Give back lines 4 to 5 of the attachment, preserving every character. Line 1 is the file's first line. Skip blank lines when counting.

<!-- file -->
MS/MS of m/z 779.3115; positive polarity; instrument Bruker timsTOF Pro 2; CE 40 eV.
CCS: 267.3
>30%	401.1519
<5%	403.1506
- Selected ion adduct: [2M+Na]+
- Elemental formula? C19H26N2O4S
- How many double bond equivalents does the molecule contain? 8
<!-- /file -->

<5%	403.1506
- Selected ion adduct: [2M+Na]+